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Overfelt, C., & Hutton, D. (July 2009). Technology in Leadership

Module by: Caroline Wray, Dawn Hutton. E-mail the authors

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This Instructional Module was written and published by Caroline Overfelt and Dawn Hutton, doctoral students from Virginia Tech, and is a chapter in a larger collection entitled, 21st Century Theories of Education Administration. This Collection is a series of modules written by Virginia Tech Doctoral students in Summer 2009. Professors, Practitioners, and Graduate Students of Educational Administration are granted full rights to use for educational purposes.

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The National Council of Professors of Educational Administration has reviewed and accepted this Instructional Module for inclusion in the International Journal of Educational Leadership Preparation, (IJELP), the official publication of the NCPEA Connexions Project and is catalogued under Instructional Modules and Education Material. In addition, the instructional module has been submitted to the U.S. Department of Education’s Educational Resource Information Center (ERIC).

Introduction

Overfelt and Hutton draw on the recent literature and experts (Horn, 2009); to argue "if computers in the classroom were the answer, there would be evidence by now; however, test scores have barely budged" (Christensen, Horn, & Johnson, 2008) and "fundamentally, the basic model of the classroom hasn't shifted at all to unlock computers' potential to modernize and make instruction student-centered. We've got the tools, but are we leading with them" (Horn, 2009). Overfelt and Hutton caution education leaders to guard against letting the tools "lead us."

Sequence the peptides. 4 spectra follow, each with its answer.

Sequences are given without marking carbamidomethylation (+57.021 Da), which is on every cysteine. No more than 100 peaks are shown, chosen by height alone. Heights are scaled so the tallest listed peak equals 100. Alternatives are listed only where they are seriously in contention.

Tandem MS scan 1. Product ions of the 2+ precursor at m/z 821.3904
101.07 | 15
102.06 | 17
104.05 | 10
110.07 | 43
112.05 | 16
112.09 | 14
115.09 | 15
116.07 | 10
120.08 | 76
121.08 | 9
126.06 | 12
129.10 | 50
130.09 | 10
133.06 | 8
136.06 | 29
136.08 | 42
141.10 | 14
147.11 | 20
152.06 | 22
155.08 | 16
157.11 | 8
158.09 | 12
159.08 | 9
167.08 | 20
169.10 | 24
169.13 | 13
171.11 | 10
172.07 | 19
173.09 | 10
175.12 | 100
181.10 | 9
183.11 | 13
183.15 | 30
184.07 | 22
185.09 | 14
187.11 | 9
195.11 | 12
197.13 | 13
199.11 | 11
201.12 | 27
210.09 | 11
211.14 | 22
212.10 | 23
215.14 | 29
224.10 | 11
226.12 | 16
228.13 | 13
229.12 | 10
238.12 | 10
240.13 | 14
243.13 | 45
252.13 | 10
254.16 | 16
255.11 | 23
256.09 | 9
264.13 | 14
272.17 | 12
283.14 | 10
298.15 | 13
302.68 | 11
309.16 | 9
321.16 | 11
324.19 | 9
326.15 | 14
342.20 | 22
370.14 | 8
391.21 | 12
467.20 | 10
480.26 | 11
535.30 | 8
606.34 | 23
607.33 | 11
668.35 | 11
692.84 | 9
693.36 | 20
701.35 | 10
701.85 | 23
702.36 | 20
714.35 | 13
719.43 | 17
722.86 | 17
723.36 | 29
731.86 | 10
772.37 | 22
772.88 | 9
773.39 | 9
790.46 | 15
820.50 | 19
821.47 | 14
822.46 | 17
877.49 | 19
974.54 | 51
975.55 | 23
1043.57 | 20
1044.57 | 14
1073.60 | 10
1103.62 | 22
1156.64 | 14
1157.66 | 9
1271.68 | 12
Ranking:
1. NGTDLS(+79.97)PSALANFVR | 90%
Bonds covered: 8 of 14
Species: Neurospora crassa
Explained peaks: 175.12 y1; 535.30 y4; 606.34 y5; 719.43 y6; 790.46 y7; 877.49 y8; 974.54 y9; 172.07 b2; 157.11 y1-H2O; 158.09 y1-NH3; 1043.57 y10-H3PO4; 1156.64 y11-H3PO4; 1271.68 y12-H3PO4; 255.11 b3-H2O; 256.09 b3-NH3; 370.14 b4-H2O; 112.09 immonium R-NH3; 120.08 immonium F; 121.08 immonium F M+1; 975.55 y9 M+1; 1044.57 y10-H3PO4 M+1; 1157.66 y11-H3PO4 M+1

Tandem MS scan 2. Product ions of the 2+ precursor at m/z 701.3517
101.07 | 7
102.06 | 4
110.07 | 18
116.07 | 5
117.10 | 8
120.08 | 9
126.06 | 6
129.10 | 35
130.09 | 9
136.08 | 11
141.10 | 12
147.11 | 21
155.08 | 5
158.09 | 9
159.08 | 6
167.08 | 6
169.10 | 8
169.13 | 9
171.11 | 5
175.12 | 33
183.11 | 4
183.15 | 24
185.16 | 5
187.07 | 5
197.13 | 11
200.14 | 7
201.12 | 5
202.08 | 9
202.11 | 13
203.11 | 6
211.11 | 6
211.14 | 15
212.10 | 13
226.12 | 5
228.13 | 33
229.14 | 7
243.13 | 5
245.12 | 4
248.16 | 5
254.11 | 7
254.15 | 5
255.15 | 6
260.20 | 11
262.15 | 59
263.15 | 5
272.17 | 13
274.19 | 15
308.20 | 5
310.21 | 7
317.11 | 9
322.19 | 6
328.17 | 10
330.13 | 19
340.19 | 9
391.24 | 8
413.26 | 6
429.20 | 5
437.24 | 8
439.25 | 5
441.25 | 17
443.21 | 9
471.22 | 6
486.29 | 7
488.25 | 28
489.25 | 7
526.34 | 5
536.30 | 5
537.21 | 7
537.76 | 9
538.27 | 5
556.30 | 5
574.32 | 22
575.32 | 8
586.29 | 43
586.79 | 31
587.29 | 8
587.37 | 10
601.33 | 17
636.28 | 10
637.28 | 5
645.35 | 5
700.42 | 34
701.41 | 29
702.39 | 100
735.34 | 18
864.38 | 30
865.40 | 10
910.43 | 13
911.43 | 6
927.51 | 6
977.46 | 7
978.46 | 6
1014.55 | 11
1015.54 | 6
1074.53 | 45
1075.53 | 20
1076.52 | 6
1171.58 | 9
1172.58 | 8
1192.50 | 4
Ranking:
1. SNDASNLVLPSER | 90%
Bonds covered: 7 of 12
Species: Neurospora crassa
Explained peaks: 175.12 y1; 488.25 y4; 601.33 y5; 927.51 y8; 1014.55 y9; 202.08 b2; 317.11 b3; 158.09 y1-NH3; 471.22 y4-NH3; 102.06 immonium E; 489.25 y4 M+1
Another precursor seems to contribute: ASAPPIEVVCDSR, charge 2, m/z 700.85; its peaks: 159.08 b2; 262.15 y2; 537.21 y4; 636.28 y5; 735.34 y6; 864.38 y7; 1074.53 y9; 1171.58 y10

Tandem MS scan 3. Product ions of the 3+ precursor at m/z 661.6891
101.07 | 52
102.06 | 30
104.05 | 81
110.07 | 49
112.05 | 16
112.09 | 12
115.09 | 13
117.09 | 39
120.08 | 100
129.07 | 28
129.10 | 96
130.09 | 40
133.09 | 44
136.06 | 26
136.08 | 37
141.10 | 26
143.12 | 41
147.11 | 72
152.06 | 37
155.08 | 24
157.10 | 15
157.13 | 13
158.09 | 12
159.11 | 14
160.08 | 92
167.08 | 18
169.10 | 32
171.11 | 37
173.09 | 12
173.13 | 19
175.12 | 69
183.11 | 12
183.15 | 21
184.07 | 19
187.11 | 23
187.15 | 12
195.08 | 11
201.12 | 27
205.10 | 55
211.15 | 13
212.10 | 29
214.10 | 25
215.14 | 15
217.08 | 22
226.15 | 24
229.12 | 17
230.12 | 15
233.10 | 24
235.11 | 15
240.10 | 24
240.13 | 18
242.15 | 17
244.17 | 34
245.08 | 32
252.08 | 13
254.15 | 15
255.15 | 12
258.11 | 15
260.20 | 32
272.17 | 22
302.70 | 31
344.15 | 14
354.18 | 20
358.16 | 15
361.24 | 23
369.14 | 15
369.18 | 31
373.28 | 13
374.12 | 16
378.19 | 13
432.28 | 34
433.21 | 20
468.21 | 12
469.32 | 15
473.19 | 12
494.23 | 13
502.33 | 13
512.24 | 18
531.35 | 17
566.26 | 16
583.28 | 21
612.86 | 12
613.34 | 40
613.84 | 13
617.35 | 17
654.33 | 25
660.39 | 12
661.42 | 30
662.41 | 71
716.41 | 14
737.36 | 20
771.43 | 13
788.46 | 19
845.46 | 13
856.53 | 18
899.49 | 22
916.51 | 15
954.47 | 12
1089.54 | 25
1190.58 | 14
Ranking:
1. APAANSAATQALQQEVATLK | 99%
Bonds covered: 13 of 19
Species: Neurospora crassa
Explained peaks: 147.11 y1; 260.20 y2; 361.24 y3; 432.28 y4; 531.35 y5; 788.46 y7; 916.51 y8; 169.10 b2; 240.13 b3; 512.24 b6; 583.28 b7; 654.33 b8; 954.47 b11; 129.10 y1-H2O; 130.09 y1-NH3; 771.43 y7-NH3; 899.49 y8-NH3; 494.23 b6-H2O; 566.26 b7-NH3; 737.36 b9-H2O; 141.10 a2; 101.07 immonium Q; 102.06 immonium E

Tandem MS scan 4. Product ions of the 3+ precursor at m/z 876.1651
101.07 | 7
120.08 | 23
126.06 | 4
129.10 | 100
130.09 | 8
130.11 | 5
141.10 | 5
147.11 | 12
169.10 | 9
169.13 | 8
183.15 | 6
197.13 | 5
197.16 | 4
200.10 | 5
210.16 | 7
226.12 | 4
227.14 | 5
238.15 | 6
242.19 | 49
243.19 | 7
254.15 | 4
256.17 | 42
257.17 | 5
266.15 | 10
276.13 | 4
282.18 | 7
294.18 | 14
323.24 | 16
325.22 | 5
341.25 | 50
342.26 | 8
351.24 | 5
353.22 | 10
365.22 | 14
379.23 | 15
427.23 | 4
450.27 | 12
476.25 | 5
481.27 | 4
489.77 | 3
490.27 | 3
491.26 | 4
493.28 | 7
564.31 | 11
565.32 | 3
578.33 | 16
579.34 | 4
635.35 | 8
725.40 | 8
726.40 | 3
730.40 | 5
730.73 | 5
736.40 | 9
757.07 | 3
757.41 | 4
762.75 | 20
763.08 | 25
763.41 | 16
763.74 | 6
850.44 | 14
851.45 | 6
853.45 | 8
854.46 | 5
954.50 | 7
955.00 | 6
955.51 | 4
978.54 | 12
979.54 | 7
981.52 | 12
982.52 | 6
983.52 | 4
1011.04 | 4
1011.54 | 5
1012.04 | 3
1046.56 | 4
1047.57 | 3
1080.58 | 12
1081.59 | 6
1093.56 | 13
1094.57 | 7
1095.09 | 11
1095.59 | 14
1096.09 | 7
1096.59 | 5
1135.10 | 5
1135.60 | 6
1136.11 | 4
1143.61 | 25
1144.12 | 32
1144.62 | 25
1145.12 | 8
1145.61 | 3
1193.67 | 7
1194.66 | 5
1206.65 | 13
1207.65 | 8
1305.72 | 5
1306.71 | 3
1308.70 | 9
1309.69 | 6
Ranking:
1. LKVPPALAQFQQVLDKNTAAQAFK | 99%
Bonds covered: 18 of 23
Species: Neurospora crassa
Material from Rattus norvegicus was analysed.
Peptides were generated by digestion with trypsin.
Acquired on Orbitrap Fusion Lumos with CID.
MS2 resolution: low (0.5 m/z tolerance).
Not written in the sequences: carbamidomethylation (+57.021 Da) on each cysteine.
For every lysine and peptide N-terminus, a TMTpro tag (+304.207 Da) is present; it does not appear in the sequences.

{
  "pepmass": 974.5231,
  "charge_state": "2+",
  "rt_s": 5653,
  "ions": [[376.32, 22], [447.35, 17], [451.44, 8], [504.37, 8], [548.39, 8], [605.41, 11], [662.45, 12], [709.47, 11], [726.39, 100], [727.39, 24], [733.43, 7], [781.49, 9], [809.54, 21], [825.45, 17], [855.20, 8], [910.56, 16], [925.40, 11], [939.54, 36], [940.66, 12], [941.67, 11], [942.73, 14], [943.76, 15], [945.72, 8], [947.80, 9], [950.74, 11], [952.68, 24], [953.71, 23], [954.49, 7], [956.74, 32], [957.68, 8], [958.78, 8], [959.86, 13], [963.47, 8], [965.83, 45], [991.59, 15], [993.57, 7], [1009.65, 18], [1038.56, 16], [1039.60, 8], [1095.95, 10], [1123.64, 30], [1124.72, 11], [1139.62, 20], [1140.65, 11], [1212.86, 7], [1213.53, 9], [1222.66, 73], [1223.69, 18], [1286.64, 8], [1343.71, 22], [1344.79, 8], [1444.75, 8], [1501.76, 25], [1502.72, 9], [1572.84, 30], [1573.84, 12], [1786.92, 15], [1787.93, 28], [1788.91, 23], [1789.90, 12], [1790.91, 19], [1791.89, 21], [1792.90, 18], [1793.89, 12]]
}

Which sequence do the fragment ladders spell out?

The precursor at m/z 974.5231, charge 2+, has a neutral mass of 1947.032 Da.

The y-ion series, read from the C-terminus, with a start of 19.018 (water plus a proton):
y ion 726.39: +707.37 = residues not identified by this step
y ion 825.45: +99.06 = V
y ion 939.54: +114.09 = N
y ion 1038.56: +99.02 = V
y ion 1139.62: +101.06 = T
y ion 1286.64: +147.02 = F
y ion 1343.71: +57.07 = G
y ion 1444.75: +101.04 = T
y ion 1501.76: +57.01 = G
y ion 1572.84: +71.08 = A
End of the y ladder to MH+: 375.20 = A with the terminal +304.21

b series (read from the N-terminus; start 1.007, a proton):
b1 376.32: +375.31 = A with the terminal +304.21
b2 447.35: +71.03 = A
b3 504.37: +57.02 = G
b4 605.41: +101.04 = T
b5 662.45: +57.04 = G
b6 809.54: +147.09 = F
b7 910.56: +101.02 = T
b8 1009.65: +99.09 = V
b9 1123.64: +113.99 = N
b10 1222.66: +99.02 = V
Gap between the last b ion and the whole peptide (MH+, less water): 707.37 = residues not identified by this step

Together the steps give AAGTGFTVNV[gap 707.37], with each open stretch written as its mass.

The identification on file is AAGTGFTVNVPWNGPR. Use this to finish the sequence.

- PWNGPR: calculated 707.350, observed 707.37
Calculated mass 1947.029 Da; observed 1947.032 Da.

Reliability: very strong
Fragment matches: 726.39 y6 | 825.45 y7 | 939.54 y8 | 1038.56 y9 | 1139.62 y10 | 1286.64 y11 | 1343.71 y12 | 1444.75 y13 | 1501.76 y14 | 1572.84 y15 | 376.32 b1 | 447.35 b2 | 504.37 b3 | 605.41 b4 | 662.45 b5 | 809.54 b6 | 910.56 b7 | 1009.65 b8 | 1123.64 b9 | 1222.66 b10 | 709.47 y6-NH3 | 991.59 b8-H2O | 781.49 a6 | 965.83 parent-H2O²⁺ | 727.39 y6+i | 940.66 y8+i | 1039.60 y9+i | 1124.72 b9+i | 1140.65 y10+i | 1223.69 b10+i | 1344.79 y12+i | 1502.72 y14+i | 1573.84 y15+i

The authors also suggest there are three dangerous paradoxes technology leaders must face and learn to lead through:

  1. Technology can improve the interaction and dialogue between teachers and students, resulting in improved teaching and learning ...... BUT it can also isolate, marginalize, and reduce effectiveness in the classroom.
  2. Technology can offer its power to all students ...... BUT it can also segregate and deny that power.
  3. Technology can assist with engaging students in meaningful learning and promote higher-level thinking ...... BUT it can also mirror traditional instructional pedagogy.

computerwitheye

The 21st Century is NOW

What is technology education leadership in the 21st Century? CLICK HERE TO FIND OUT !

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